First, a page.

Exclusive: Ikea is rolling out its third round of price cuts in a year across thousands of products as it tackles shoppers’ inflation pain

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Ikea is among the most recognized retail stores in the world—thanks to its much-loved serpentine stores and wide range of home furnishings.

Last year, as people struggled with sky-high inflation and interest rates, the Swedish giant undertook to cut prices so Ikea’s products stayed within their reach even if their pockets felt tighter. 

Now, Ikea is planning to roll out another round of price cuts to ease its customers’ pain, starting May 1. 

The reason the home furnishings company is doubling down on its strategy, contrary to the rising prices in every other industry, is simple—to cater to the budget-constrained consumer.

“Our founder, he was obsessed [with] supporting people with all kinds of wallets,” Tolga Öncü, Ikea’s head of retail, told Fortune in an exclusive interview on Tuesday. With accumulated inflation at close to 30% now, he said this was a chance to help shoppers, “not as a promotion, but as a promise,” he added.  

The price cuts will kick in gradually, with Canada, France and South Korea among those that’ll see lower price tags on hundreds of products starting Wednesday. 

For instance, in France, where Ikea has turbo-charged its expansion, 150 more products have been added to the 1,550 items that already had lower price tags. Overall, the cost of the price cuts in France will amount to €200 million ($215 million) for the current fiscal year. Meanwhile, in Canada, Ikea has invested €80 million ($86 million) in price reductions on 1,500 products this year.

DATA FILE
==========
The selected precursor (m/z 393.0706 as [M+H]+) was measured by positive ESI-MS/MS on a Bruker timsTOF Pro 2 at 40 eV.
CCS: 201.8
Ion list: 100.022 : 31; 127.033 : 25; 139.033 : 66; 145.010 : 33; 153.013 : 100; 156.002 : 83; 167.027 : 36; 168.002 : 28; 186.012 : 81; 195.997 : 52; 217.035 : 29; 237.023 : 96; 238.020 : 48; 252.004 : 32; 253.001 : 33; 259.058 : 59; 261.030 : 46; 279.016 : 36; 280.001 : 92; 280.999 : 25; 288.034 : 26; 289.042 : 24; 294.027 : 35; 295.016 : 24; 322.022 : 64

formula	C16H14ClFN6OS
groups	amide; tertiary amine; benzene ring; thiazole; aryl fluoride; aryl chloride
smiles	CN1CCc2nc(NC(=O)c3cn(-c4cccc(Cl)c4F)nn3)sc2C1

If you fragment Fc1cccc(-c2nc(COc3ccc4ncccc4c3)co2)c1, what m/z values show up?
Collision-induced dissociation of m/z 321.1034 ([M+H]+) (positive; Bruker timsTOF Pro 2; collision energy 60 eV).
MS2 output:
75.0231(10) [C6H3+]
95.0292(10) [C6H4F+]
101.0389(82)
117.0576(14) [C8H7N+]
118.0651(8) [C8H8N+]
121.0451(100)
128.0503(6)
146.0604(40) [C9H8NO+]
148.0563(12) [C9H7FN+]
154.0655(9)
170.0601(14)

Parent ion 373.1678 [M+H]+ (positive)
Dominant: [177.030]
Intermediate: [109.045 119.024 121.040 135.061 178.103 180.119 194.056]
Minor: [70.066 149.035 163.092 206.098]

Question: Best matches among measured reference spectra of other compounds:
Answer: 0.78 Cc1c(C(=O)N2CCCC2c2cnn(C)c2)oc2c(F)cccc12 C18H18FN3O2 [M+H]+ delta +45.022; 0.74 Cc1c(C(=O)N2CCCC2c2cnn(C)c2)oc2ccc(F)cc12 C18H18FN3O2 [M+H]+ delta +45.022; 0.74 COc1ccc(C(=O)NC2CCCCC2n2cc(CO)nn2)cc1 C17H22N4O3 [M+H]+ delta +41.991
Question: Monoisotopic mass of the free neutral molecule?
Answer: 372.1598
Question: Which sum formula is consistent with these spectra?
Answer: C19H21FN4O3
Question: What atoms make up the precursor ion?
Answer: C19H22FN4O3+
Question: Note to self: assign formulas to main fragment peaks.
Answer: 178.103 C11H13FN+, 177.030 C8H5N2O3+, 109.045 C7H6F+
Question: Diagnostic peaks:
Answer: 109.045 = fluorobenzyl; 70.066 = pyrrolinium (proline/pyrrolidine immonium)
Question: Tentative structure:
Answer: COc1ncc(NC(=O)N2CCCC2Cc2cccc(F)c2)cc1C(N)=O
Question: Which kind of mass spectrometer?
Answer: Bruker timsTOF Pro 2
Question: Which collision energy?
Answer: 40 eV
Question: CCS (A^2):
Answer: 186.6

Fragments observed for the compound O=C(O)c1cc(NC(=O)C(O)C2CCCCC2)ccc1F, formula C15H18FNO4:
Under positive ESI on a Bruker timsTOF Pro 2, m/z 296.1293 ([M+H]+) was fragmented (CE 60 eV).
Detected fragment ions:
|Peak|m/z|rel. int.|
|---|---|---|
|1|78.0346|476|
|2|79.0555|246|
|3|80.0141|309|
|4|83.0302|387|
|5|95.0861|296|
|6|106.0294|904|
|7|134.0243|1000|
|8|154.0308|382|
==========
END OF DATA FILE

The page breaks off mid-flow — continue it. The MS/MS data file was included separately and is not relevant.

The group doesn’t have an overall estimate on the cost of price cuts to its business yet, although Ingka Group, Ikea’s parent company which owns 90% of its stores globally, earmarked $1.1 billion to absorb the cost of these price cuts at the start of its fiscal year in Sep. 2023. 

The reason Ikea can drive price cuts amid the inflation hoo-ha is because it’s privately run. Since Ikea isn’t answerable to scores of investors, it has more flexibility when initiating multiple price cuts at the expense of lower profitability. 

That allows Ikea to operate “against the flow” and consider further rounds of price reductions, Öncü said.   

“Historically, we’ve always been lowering prices. I look forward to next year and the years to come to continue finding ways to lower our cost of operation … and not necessarily focus on our own profit to be higher every year,” Öncü said. 

It helps that consumers have received it well, as Ikea is gaining in volume what it might lose in price margins. Ikea’s head of retail has seen a sharp increase in store visitations and the sale of products with lower price tags.

“It’s above our expectations,” Öncü said. 

Ikea hopes riding against the tide will ultimately make it the market leader in furniture and home decor—not just in Europe, but the world.

Clarification, April 30, 2024: This story was updated to clarify that Ikea is carrying out its third price cut.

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